Madina Lake, World War III, Sony/Razor and Tie
Concept albums aren’t new to rock and roll’s legacy. From Woody Guthrie’s Dust Bowl Ballads in the 50s, to The Beatles’ Sgt. Pepper’s Lonely Hearts Club Band, The Who’s Tommy and David Bowie’s The Rise and Fall of Ziggy Stardust and the Spiders From Mars, musical narratives have long been celebrated catching the attention of huge commercial audiences. In the ‘00s and ‘10s, concept albums have seen resurgence. The Smashing Pumpkins had their Machina, Marilyn Manson became the Anti-Christ Superstar, Coheed and Cambria introduced their sci-fi inspired Armory Wars universe and Green Day sent their American Idiot all the way to Broadway, capturing two Tony’s along the way.
Chicago’s alternative rock quartet Madina Lake threw their hat into the concept record ring in 2009, when they began an album trilogy, which is set in a fictional 1950s town that is turned upside-down by the disappearance of socialite Adalia. The band upped the ante by introducing a book and website devoted to helping fans uncover clues in the bands lyrics, album art and videos to help them solve the Adalia mystery. But, in the post-internet, smart phone and Facebook world, where young listeners are inundated with their alternative rock at every tweet and turn, exactly how immersed is the typical 15 to 21 year old willing to get? A simple Google image search on “Coheed and Cambria tattoo” says some are serious enough to ink the circles, stars and triangle representing the 78 planets of a fictional universe into their skin.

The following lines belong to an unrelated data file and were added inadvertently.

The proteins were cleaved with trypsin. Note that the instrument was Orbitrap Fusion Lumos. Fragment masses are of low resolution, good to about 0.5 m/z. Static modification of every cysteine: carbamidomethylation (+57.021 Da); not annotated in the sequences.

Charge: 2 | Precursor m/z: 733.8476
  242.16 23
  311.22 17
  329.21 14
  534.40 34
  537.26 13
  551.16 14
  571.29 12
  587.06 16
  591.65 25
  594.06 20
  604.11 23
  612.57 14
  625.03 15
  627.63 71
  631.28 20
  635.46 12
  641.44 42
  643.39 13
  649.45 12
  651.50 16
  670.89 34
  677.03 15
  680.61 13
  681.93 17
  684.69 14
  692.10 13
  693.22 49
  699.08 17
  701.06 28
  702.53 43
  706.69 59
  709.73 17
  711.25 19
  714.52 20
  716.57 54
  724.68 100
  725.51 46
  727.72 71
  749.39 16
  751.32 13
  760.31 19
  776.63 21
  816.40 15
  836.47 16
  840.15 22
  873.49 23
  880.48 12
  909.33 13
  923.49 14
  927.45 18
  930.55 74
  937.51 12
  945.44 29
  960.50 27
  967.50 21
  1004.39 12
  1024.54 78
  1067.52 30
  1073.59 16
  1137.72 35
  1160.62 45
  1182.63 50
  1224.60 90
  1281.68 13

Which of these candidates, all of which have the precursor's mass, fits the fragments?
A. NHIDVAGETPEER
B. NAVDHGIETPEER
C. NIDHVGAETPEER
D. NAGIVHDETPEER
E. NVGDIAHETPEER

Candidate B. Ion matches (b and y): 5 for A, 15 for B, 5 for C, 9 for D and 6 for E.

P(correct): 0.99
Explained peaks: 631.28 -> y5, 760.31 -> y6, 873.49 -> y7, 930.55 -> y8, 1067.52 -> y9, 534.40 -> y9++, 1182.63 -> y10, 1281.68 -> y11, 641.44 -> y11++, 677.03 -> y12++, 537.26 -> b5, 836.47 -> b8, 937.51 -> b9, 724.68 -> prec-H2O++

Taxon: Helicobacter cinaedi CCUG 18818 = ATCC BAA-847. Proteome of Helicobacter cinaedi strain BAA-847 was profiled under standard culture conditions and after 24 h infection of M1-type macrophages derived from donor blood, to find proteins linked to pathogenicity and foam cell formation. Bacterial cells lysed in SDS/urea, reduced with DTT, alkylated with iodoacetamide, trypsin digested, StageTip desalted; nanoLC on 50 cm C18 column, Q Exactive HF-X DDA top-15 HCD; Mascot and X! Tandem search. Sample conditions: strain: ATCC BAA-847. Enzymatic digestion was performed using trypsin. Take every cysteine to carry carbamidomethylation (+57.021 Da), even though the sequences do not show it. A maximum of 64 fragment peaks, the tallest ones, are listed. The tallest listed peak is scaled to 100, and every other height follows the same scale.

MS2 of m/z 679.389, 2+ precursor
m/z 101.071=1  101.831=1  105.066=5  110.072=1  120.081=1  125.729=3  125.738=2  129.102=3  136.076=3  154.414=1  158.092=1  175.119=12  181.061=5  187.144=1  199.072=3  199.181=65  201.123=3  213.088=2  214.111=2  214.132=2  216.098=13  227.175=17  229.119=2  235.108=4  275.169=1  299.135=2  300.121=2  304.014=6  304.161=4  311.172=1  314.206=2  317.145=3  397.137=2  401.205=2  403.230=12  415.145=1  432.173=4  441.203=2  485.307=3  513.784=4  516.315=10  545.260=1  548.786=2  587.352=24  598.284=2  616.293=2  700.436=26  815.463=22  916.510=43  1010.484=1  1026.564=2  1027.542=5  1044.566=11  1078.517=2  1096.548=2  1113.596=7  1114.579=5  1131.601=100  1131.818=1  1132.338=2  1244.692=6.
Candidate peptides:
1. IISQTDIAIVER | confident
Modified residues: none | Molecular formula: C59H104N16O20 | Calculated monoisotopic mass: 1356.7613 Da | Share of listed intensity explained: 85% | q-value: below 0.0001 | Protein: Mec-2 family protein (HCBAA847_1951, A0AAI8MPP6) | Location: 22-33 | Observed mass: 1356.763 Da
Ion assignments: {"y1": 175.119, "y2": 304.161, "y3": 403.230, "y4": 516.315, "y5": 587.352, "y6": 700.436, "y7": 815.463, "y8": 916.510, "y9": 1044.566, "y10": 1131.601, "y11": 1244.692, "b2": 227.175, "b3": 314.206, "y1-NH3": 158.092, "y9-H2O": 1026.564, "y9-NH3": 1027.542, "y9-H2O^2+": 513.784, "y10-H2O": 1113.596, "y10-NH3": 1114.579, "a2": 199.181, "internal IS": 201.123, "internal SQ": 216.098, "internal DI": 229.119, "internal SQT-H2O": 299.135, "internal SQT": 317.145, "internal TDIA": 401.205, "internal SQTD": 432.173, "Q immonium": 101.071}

So, Madina Lake may be onto something. And World War III has some bells and whistles; slick production, big arena rock guitars, and frontman Nathan Leone’s delivery resonates somewhere between 30 Seconds To Mars’ Jared Leto and Placebo’s Brian Molko. Unfortunately, I’m just not interested. Despite a helping hand on “Imagineer” from Mr. Smashing Pumpkins himself (Billy Corgan), fans of rock, metal (Mastodon’s Crack The Skye), and even rap (Jay-Z’s American Gangster anyone?) are inundated with this stuff. In order to have a leg up, Madina Lake’s mystery saga has to outshine their contemporaries (for instance My Chemical Romance’s recent Fabulous Killjoys). And simply, World War III goes in this listener’s one ear and out the other.
I’d gladly admit to having outgrown the allure of musical narratives except I still get goosebumps from Bowie’s “Ziggy Stardust” and gladly joined MCR’s Black Parade. Simply, I’ve already quit giving a rip about finding what’s her name.
Recommended For Fans Of: 30 Seconds To Mars, Placebo, Smashing Pumpkins
(Madina Lake’s closest Ohio Fall/Winter 2011 tour date is November 29 at Peabody’s in Cleveland, OH.)